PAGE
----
Texas residents deserve accountability for freeze failures

It has been almost a month since the extreme cold weather snap shook the state of Texas to its core. Weather patterns have returned to normal but there will be long lasting affects from how poorly the state was prepared for this disaster. Now that the cold weather seems to have gone for the near future, the residents deserve someone to take responsibility for what can only be described as negligence and greed, as well as answers to their questions and a plan for the future.

During February of 2021 many parts of the U.S. experienced extremely irregular cold weather due to a cold snap. “The WPC found that Texas’s coldest day during the Arctic outbreak was Feb. 15, when the state’s average temperature was just 11.8 degrees” (Central States’ Arctic Plunge). According to usclimatedata.com, January is usually the coldest month in Texas with an average low of 30 degrees Fahrenheit and an average snowfall of one inch in January. The unexpected and unusual subzero temperatures caused many problems for the residents of the state, as the government was drastically unprepared for a possibility like this.

This happened because of cold air jet streams that run across the top of the globe that can sometimes dip too low, like they did this year. This was no doubt unusual weather but it was not unexpected. This year set many records for weather extremes in southern states, but it didn’t beat them all and it didn’t beat them by much. In 1989 and 1983, there were three, five-day periods with colder minimum temperatures then there were this year (Texas Cold Snap Was Not “unprecedented,”). All of the other previous records were primarily in December so this one being in February was part of the unusualness, but there was a five-day period with a coldest minimum temperature of 14 degrees Fahrenheit as recently as 2011.

Texas houses and people were set up enough to make it through the cold snap comfortably if nothing else were to go wrong, but without power, that’s a different story. Without electricity houses couldn’t produce enough heat to keep the facilities inside protected from the weather. People’s toilets, fish tanks, pipes, and stored water all froze.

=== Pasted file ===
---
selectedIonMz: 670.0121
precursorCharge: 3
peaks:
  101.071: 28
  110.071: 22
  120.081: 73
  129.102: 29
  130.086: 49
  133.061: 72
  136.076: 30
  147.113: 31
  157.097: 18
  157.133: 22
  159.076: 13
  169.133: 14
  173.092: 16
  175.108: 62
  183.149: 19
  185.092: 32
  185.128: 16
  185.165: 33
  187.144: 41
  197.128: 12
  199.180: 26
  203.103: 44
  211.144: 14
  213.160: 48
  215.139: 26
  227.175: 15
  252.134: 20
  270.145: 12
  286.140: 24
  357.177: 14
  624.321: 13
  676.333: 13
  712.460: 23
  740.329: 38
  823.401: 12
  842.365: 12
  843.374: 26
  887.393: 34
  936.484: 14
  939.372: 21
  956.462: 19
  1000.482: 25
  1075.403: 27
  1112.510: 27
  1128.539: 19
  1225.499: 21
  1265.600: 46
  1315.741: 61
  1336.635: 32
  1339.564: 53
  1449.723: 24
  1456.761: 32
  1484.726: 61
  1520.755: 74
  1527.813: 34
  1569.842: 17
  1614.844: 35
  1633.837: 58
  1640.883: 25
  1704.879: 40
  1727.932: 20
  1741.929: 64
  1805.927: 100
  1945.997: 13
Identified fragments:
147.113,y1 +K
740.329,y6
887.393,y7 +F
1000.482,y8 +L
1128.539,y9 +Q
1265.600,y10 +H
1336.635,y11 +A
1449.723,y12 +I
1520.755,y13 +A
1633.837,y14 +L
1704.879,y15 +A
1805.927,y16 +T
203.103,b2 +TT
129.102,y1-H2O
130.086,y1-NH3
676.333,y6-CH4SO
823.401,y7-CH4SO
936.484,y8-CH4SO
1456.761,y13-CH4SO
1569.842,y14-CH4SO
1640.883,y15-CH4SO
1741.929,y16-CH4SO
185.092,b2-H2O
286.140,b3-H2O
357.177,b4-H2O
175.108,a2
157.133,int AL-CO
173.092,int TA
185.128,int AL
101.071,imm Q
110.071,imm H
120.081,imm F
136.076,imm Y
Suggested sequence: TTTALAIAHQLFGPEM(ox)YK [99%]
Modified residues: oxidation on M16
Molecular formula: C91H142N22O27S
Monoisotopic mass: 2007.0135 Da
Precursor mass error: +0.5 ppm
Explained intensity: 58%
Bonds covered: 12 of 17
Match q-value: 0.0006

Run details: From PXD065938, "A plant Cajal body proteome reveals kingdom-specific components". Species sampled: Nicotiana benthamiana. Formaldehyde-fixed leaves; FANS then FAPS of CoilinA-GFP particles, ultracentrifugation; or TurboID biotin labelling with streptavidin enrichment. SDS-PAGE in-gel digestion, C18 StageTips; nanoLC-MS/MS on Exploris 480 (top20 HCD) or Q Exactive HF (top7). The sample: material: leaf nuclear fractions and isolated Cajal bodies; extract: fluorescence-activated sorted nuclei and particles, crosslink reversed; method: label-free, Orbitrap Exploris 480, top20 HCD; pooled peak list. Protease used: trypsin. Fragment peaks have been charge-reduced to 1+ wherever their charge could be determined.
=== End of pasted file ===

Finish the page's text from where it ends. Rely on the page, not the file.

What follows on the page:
In an interview with Cheryl Giberson, a nurse in Kyle, Texas, 15 minutes south of Austin, she said “this was alleged the worst storm since the ’60s.” She said she didn’t experience the extreme cold inside because she had a 1,500 square foot house and could get power momentarily and run the heater then. Her daughter Amber, on the other hand, “was out of town… her toilet froze and had many pipes break. She couldn’t return to her house for nine days.”

As if that wasn’t bad enough, hospitals were hit by this, Giberson said. She “had to stay at the hospital for 36 hours, to ensure [they] had staff. Water was shut off to the hospital and people delivered water to the hospital but [they] couldn’t bath patents. When [I] was able to go home [I] only had power for 45 minutes and then shut off for two hours.”

When asked if she felt anyone or anything was responsible for this, Giberson replied with one word: ERCOT.

ERCOT, short for the Electric Reliability Council of Texas, operates the electric grid and manages the deregulated market for 75 percent of the state.

Giberson said that “unlike other areas that can take winter storms, ERCOT controls the Texas grid, that’s where Texas got overtaken by ERCOT’s controlled rolling blackouts. They were founded in 1970, so they have seen this weather pattern happen in 1983, 1989, and 2011. According to an article titled “Winter storm blackouts plagued Texas in 2011, too. Recommendations made afterward went unenforced” in USA Today, the same blackouts were caused in February of 2011 by a similar cold snap. This is because the cold weather causes a drastic increase in power usage as people try to heat there homes, but the grids can’t supply enough power for everyone to do that so they have controlled blackouts.

In an article by Columbia.edu titled “How Unprecedented Was the February 2021 Texas Cold Snap?” they claimed heating needs were too much. “For example, when the outside temperature for a cell is 8F, heating degrees are 60F — an extreme value for Texas. Heating degrees are a good indicator of the electricity and gas demand for heating, as well the gas demand overall, since natural gas is used both to generate electricity and for direct supply for home heating furnaces and boilers. The heating demand in the previous scenario, for example, will be twice that of when the outside temperature is 38F, with 30F heating degrees.” So compared to the average Texas winter low temp of 30 degrees Fahrenheit, this one with a an average low over 5 days of 11 degrees Fahrenheit required much more energy, more than the grid could supply or handle.

This story is far from over, right now people are look for all kinds of answers. Citizens are asking the Supreme Court if it’s possible to sue Ercot but the court declined to answer.

The most important thing is that they finally take the time and the money to upgrade the grids so this doesn’t happen again.